With the Chinese New Year just around the corner, the time for giant lion costumes and their majestic dance routines has come once again.
The lion dance, often confused with the dragon dance, is a mainstay of traditional Chinese festivities. Locals originally believed that lions only existed in myths, just like dragons, until a few of them showed up before the Han Dynasty (202 BC – 220 AD).
Believed to bring about good luck, the lion dance dates back to the Three Kingdoms Period (220 – 280 AD), when people mimicked the appearance and actions of actual lions in performances.
It eventually became popular when the practice of Buddhism rose in the Northern and Southern Dynasties (420 – 589 AD), China Highlights reported. It was officially a court dance during the Tang Dynasty (618 – 907 AD).
The lion dance is performed by only two dancers, according to China Family Adventure. However, they must be very agile to do plenty of acrobatic choreography, which is not exactly easy. One acts as the head and front limbs while the other acts as the back and hind legs.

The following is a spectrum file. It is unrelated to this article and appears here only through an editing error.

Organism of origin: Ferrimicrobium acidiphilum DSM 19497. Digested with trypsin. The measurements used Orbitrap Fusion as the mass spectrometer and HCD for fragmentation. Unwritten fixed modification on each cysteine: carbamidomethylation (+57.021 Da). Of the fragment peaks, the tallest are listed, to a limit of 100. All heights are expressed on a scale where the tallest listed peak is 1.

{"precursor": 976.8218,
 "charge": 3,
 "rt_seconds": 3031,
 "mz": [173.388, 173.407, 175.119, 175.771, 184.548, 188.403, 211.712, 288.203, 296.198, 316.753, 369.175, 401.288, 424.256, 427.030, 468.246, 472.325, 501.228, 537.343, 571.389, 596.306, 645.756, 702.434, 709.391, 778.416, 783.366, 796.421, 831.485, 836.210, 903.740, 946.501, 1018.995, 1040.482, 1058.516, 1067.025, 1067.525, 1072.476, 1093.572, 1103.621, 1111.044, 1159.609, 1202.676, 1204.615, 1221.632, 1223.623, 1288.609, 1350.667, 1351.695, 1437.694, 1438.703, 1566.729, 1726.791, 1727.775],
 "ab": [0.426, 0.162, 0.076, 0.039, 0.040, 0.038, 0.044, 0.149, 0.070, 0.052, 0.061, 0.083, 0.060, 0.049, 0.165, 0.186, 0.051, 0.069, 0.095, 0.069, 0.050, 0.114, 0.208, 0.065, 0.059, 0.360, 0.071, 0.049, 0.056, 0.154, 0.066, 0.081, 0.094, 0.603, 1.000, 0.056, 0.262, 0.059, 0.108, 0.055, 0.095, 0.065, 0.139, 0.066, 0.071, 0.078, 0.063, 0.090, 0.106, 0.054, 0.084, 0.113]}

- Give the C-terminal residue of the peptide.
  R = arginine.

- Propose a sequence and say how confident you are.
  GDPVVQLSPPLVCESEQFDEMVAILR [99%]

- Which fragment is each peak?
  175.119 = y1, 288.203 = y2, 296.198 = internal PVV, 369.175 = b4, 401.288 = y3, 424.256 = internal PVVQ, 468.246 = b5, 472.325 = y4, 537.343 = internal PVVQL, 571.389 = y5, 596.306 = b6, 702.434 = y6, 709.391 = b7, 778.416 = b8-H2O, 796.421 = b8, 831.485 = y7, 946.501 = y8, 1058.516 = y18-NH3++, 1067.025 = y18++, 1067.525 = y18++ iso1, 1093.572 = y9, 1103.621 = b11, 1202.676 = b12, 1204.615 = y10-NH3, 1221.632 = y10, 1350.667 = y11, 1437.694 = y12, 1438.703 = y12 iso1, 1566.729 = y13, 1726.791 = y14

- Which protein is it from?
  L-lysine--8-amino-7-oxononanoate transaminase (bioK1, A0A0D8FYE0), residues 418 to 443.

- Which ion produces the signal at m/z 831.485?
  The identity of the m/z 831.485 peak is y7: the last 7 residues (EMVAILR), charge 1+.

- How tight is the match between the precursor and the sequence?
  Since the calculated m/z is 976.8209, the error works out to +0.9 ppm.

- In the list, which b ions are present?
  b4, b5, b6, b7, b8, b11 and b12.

Lion dances follow percussion accompaniment, which usually consists of cymbals, drums and gongs. The goal is to imitate the lion’s movements.
On celebration day, these “lions” dance in the streets to bring goodwill to everyone watching. They are accompanied by a “laughing Buddha” who teases them into making certain movements. People “feed” them with hong paos or red envelopes containing money.
They also visit business establishments such as item shops and restaurants, which hang vegetables containing similar envelopes from their ceilings. The lions will then have to “pick” and “eat” the envelopes while “spitting” the vegetables as a gesture of spreading good luck.
Have you ever seen a lion dance? Catch one this Chinese New Year!